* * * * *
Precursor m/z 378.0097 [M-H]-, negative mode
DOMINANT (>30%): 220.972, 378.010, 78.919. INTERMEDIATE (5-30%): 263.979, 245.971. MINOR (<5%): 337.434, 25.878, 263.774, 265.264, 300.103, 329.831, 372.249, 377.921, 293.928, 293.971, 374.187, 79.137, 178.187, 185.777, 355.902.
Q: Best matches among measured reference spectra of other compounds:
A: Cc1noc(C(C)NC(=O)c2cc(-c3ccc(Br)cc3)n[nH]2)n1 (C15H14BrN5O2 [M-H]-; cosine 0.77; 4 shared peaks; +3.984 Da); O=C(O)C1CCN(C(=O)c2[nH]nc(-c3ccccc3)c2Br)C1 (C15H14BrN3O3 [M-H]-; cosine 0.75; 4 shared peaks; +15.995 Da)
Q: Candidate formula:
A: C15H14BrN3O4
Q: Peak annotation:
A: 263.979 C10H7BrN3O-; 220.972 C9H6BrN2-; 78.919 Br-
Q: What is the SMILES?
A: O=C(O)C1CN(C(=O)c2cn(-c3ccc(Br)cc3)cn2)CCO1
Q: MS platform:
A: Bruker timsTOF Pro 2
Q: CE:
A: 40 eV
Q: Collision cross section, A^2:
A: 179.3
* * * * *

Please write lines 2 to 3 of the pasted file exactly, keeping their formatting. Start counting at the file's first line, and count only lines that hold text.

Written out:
DOMINANT (>30%): 220.972, 378.010, 78.919. INTERMEDIATE (5-30%): 263.979, 245.971. MINOR (<5%): 337.434, 25.878, 263.774, 265.264, 300.103, 329.831, 372.249, 377.921, 293.928, 293.971, 374.187, 79.137, 178.187, 185.777, 355.902.
Q: Best matches among measured reference spectra of other compounds: